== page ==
One Steelers Trade Proposal (That Actually Makes Sense)

This, all things considered, is going to be a boring trade proposal.

I know how to right a lede, right?

But that’s how a lot of Kevin Colbert trades, of which there are a surprisingly high number of, go this time of year. Bottom of the 53 player for a small return. That’s just how it goes. At this point, there aren’t many moves to transform your team. Just minor ones to tweak around the edges.

And to be clear, I’m not suggesting the Pittsburgh Steelers should, 100% make this move. But if there was one you want to argue, something that makes sense and could help the team in some small way, this makes as much sense as anything.

So let me get right to the good stuff. This is one proposal that works for both sides. A deal between the Steelers and the Tampa Bay Buccaneers.

Steelers Get: TE Antony Auclair, 2020 6th Round Pick

Buccaneers Get: WR Eli Rogers, 2020 7th Round Pick

Ta da!

Here’s why it looks good on paper. Receiver is the deepest position on the Steelers right now and it’s not even a competition. If Jerald Hawkins plays especially well in the finale, maybe a team (like Tampa or Houston) would be interested for a conditional 7th. But we’re not there today. The receiver spot has eight guys battling for six spots. Beyond the four who are locked in, there are an additional four trying to cement their spot: Rogers, Ryan Switzer, Diontae Spencer, and Johnny Holton.

Spencer and Holton aren’t going to carry any trade value. Local media reports have Switzer as locked in and even if he isn’t, I can’t see anyone trading for him again. That would make four teams in three years.

That leaves Rogers, a man who has enough of an NFL resume – three years in the league, 78 career receptions – worth trading for. Tampa Bay has been searching for a slot receiver all offseason, something they admitted back in May. Here’s what WRs coach Kevin Garver had to say.

“We’re kind of playing with the slot receiver right now, as far as some guys that are playing in that particular position…”

He was referring to breakout candidate Chris Godwin, who has worked some in the slot but will probably play most of his snaps on the outside in 2019 opposite Mike Evans. That leaves Tampa Bay with few options in the slot after losing Adam Humphries, who led the team in 2018 slot snaps, to Tennessee. There may be some in-house options but none with proven experience like Rogers.

Speaking of the coaching staff, it’s littered with former Steelers. Head coach Bruce Arians, offensive coordinator Byron Leftwich, assistant head coach Harold Goodwin, offensive assistant Antwaan Randle El hold on, let me catch my breath here – outside linebackers coach Larry Foote, and assistant special teams coach Amos Jones have all made stops in Pittsburgh. Arians has taken Pittsburgh West and moved them to the Florida coast.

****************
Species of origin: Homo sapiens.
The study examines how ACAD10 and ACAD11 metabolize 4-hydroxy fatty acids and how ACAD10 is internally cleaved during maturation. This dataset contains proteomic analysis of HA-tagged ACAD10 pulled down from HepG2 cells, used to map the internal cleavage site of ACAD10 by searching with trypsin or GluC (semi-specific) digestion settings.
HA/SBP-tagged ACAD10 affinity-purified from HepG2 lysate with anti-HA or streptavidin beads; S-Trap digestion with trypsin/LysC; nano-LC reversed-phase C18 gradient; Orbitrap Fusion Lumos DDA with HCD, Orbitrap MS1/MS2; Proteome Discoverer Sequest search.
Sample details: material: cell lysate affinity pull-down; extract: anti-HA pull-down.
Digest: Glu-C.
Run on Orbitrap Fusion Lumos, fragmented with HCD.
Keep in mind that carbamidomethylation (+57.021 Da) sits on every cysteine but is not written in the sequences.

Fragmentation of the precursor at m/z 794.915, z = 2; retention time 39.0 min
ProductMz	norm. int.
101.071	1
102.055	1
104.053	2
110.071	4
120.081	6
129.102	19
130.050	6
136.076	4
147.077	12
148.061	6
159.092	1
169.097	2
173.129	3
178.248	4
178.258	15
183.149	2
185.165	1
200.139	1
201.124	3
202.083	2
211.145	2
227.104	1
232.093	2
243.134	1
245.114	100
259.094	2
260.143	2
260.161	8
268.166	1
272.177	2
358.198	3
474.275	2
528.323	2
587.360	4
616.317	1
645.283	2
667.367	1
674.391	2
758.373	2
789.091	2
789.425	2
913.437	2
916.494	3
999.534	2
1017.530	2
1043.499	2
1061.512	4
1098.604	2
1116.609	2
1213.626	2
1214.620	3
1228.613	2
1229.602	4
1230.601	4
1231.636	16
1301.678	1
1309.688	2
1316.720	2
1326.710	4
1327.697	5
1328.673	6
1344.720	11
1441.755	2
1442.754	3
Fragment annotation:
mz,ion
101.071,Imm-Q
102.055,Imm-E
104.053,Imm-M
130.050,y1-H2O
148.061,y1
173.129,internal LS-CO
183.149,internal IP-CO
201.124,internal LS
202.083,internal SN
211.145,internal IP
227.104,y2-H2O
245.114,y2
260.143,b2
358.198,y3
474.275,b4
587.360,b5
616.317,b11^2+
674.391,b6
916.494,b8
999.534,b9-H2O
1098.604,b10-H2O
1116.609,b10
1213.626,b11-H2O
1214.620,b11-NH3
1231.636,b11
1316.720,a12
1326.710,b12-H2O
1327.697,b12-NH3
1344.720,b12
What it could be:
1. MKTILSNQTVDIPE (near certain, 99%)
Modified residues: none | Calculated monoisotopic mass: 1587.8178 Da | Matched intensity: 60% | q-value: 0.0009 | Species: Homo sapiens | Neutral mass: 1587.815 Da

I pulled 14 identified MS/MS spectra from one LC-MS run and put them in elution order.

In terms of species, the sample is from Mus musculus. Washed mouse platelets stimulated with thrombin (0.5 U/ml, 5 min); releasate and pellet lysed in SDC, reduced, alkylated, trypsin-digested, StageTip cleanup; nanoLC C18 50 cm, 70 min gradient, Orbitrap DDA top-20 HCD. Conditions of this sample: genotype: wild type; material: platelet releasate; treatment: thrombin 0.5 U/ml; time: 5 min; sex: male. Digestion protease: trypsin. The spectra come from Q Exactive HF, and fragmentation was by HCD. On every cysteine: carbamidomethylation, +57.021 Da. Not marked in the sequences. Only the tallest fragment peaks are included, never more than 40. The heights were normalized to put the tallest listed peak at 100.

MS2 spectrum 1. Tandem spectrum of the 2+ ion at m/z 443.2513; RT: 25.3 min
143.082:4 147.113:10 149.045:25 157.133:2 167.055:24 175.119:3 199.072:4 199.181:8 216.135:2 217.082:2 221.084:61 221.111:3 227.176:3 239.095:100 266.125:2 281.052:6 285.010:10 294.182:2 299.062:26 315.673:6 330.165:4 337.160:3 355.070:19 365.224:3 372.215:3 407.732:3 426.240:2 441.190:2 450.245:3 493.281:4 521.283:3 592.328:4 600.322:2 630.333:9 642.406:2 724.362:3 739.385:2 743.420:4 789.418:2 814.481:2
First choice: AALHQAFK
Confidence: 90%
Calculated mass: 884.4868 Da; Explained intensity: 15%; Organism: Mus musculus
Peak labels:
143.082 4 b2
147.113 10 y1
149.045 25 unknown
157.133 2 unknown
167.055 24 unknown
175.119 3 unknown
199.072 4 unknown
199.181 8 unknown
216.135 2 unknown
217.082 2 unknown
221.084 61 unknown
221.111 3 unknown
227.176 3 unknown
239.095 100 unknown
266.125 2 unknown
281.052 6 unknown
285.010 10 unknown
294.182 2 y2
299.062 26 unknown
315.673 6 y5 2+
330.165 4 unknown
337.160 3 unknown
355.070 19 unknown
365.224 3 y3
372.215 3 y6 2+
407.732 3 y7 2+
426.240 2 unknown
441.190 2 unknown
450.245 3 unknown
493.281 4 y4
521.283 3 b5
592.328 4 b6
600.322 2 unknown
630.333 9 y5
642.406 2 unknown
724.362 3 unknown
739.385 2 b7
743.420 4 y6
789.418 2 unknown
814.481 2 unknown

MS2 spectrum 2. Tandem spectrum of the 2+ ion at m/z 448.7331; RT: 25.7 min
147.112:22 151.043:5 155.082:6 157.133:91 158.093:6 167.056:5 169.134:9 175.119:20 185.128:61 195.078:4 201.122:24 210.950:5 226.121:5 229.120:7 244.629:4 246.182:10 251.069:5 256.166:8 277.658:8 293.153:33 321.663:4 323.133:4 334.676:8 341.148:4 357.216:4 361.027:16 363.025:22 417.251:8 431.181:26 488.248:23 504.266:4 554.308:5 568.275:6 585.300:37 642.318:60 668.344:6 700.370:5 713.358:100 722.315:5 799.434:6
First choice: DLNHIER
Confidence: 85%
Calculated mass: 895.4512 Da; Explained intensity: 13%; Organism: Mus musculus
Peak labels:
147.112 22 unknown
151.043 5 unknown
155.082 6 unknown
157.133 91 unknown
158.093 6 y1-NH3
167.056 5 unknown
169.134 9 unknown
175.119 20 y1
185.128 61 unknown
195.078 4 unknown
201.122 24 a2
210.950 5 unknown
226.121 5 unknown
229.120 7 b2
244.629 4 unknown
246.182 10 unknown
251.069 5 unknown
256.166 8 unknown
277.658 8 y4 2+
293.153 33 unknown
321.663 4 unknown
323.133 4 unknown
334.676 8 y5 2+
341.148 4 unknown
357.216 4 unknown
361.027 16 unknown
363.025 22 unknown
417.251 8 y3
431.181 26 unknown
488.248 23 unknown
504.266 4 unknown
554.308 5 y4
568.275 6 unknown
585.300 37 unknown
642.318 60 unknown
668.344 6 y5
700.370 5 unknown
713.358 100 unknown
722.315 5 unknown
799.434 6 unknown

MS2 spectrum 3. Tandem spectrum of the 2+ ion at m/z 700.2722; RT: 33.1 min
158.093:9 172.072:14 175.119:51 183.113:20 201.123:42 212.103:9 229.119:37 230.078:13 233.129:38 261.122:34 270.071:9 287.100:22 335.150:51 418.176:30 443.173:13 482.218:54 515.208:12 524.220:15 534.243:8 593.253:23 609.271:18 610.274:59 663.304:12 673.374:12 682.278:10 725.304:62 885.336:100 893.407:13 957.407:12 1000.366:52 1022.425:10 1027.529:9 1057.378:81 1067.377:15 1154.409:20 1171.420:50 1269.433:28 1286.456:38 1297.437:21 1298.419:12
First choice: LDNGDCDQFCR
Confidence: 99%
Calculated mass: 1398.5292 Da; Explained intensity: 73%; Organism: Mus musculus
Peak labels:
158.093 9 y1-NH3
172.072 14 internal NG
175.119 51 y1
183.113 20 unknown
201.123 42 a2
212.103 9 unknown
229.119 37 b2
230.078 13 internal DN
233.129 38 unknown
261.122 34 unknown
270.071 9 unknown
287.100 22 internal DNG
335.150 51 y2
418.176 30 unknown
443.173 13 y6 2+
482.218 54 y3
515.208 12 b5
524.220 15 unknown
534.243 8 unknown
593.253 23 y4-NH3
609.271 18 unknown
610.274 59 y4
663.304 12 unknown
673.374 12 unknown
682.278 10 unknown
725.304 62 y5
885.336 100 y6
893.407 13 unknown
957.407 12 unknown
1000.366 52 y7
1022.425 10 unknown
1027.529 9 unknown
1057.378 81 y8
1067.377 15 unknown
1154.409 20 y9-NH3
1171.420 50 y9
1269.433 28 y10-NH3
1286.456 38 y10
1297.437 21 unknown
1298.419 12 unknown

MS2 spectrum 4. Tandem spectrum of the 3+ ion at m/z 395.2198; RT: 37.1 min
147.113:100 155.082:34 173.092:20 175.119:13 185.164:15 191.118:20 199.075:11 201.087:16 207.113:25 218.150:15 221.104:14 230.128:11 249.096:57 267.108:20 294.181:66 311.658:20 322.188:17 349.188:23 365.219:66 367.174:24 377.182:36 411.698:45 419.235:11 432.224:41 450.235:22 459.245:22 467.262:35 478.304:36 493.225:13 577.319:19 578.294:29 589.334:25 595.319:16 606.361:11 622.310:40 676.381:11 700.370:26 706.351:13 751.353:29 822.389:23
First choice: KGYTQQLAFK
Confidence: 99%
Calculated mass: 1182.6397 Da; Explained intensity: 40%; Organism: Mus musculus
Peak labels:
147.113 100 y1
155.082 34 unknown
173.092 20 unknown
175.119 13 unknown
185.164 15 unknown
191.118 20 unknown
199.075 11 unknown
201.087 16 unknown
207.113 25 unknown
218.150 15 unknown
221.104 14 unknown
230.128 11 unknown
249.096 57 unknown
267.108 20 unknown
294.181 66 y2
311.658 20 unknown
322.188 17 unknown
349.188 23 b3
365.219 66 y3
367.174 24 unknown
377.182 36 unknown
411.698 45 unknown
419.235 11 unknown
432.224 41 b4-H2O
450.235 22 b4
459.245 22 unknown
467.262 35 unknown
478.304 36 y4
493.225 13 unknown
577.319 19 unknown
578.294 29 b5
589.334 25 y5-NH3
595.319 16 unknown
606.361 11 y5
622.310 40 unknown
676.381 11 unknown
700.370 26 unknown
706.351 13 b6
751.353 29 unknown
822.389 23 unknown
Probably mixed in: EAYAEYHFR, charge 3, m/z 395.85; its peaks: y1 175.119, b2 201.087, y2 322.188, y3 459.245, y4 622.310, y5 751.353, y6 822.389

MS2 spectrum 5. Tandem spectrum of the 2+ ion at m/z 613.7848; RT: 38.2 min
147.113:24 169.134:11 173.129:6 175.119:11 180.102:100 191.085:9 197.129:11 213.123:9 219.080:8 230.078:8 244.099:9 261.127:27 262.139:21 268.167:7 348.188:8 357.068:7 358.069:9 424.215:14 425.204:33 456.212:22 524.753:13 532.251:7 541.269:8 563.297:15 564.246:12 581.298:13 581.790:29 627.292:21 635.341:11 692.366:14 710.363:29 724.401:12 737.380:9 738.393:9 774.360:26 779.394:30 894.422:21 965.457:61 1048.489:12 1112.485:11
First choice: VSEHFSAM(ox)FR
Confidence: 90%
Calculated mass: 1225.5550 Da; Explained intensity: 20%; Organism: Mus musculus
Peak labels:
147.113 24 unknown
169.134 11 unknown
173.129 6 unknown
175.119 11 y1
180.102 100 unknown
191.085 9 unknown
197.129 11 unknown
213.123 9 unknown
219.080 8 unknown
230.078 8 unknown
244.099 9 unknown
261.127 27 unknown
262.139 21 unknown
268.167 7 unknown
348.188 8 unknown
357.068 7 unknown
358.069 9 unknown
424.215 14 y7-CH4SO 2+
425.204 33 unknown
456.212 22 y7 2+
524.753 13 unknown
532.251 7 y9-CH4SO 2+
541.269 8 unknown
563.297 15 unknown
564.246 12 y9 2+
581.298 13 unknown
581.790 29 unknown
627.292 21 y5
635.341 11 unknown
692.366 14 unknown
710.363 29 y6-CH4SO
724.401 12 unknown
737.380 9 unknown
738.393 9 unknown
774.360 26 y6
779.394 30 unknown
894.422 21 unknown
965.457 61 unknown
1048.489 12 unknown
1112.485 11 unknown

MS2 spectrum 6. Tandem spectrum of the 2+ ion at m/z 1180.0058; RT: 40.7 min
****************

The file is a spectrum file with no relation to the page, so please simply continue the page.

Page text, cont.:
To be fair, none of those players were on the Steelers’ staff when Rogers was signed as a UDFA in 2015 but the connections are easy to spot. And their roster could use a guy like Rogers.

So if a player like Holton plays well enough to compel the team to give him a spot, Rogers could be bumped off. And instead of cutting him, explore a trade. Even if you plan on keeping him, and there are legitimate reasons to roster Rogers, if you plan on having Diontae Johnson active at some point this year, Rogers might have to be the guy who sits. If Switzer is your starting kick and punt returner, he’s going to be active every game.

What about the return? I didn’t realize this until I was I was in the middle of writing this but Tampa Bay doesn’t have a 2020 7th round pick, sent away in the deal that returned Desean Jackson to Philadelphia. To make it work, the teams pick swap, Pittsburgh getting their 6th and Tampa getting their 7th, similar to how the Steelers and Raiders swapped rounds in last year’s deal for Switzer. To the player, Pittsburgh gets a true blocker as their #3 in Auclair, a Canadian player who caught just seven passes but logged 339 snaps a year ago. The Bucs have good depth at the position led by OJ Howard and Cameron Brate with Tanner Hudson impressing and the team snagging Jordan Leggett on waivers before Pittsburgh could claim him.

The Steelers are at least familiar with Auclair beyond the pro scout level considering they prepped for the Bucs in Week 3 of last year (he played 17 snaps) and again this preseason (he caught one pass for 26 yards). He’s also played on special teams and covered kicks in the preseason matchup versus Pittsburgh, recording a tackle. Not a big difference maker but not a bad party trick for a tight end.

Taking on his contract is no issue either. He’s due to make $645,000 in 2019 and will be a restricted free agent after the season, giving the team some control over his future.

Unfortunately, Auclair did suffer a calf injury over the weekend but according to Bruce Arians, is expected to be ready Week One.

That would help solve the issues with the Steelers’ tight end depth while keeping a big target in Auclair, 6’6 256, as they have in Zach Gentry, who would get cut and revert to the practice squad.

Bottom line? Tampa Bay potentially gets a starting slot receiver, or quality backup/rotational piece, and the Steelers get a bonafide #3 tight end and the pick swap.

I’m not saying Rogers should be dealt but if Holton is going to win the spot over him, or if it’s close, hey, get what you can.

During the draft, the Steelers allegedly “stole” Diontae Johnson from Tampa Bay, who planned to draft him a few selections later. This can be Bruce Arians’ consolation prize. Not as much upside, of course, but a cheap “win” to get through this season. Considering how sorry the Bucs’ offensive line looks, the ball’s going to have to come out hot, and they’re going to need a reliable slot receiver. For 2019 anyway, Rogers can do that.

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